Fractional reserve banking is a major pillar that brought us into the 21st century, but with how much the economy has grown over the past century, we need to start migrating to new banking frameworks. In particular, frameworks that better limit excessive risk-taking and function, regardless of whether the general public trusts it or not.
Related: Banking troubles = bearish thumb on stock market scale
What you need to hear
Banks are centralized organizations whose sole mission is to increase profits, and within centralized infrastructures, checks and balances are often pushed aside in exchange for speed and efficiency. Shareholders are pressuring banks to make a profit while banks are pressuring regulators and legislators for looser regulation which forces an infinitesimally small group of people to make tough decisions that affect the well-being of the common person who knows very little by the way of what happens to their money once they deposit a paycheck.
For this system to work, the common person has to place immense faith in the powers of good actors. If depositors withdraw money on a large scale, banks run the risk of not having enough money to process requests. And because a bank’s position is minimally visible at any given time, Americans are forced to blindly trust that their money will be there when they need it.
Crypto and, more specifically, self-custody solves this problem, as your wealth only really becomes your wealth when you keep it yourself. Decentralized ecosystems completely eliminate the risk of a bank run, but also eliminate the most efficient funding a bank could ever get. And I already know what you might be thinking, “What about credit cards and mortgages?” Decentralized financeor “DeFi” for short, ushers in a new paradigm in which these kinds of transactions can be facilitated by smart contract logic that is auditable and public.
The threat the crypto industry poses to the traditional financial system is palpable. That is why we have shamefully sold the narrative that crypto fraud is possible when in reality it is difficult to commit a financial crime in crypto frameworks as every event is public and lives on the blockchain.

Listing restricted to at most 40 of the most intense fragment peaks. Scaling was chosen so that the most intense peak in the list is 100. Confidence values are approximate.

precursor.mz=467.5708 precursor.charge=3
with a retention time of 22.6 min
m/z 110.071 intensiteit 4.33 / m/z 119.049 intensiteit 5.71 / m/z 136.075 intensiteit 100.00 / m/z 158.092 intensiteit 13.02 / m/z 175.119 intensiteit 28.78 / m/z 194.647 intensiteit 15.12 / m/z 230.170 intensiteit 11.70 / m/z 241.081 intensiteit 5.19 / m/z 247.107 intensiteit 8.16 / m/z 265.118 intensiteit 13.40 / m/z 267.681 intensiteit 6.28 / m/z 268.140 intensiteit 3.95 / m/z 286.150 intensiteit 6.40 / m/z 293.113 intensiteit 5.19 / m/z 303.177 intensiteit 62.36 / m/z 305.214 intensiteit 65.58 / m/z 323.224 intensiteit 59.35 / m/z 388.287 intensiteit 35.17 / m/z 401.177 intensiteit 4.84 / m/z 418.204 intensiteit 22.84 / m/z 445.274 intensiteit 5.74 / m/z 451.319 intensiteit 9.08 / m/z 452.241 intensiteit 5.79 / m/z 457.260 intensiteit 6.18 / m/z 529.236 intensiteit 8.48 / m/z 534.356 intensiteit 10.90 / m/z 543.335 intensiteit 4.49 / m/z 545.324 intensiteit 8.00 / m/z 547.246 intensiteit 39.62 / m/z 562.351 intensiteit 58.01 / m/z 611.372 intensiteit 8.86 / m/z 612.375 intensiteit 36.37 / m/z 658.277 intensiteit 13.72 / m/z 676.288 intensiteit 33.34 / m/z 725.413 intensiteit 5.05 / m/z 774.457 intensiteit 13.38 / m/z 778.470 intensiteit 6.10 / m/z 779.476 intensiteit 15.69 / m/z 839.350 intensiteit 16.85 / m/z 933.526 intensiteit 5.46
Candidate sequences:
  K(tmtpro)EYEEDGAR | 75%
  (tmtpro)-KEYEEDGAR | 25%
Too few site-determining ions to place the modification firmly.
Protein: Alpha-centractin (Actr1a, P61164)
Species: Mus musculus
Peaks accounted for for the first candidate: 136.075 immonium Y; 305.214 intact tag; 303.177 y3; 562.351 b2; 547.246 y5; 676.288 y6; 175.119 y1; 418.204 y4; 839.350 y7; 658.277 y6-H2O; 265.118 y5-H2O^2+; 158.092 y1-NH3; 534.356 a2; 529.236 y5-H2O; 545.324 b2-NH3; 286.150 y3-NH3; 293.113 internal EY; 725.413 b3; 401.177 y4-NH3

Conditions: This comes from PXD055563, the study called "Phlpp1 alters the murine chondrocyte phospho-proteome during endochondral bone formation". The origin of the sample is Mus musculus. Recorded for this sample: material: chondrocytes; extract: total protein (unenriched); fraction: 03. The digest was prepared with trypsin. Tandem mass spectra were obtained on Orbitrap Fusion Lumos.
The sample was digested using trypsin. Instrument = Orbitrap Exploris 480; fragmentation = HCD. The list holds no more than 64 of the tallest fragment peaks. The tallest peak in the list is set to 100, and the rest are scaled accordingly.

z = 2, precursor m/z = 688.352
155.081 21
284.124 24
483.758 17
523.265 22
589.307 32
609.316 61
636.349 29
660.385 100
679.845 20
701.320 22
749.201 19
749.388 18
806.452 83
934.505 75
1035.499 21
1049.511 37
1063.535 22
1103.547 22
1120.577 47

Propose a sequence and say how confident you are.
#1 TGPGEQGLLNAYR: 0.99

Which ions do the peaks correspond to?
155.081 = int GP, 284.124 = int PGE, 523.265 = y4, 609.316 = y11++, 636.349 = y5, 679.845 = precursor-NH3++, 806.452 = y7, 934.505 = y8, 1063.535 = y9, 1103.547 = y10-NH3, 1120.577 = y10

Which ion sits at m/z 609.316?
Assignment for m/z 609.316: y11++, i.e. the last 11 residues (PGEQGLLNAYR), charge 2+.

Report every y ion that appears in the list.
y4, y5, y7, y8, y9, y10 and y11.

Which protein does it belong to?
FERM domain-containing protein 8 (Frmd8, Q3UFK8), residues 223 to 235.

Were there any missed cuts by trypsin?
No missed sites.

In addition, the media often fixates on the financial crime occurring within the crypto industry, as evidenced by the fixation and coverage of the Sam Bankman-Fried and FTX fraud cases. Ironic, traditional banks have outstanding cases dwarfing the financial fraud that has taken place within the crypto industry. Moreover, it is because of the centralization and opacity that lives within the traditional banking system that implicative decisions can be made, which in turn harms those who participate in the system.
Now, more than ever, it’s time to be skeptical about the way we live our daily lives. We have long been forced to take the risks associated with traditional financing due to a lack of better financial systems. And as with any major structural change, friction and major drag is to be expected. After all, despite being a multi-trillion dollar problem, the United States financial system is also a trillion dollar market opportunity that could shrink significantly if crypto and other decentralized frameworks were implemented. TLDR: Traditional finance is not going down without a fight.
That said, it’s up to us to protect ourselves, and the first step we can take towards financial freedom is education – do your best to learn more about what’s at stake while supporting those around you makes aware. If you want to go fast, go alone. If you want to go far, go together.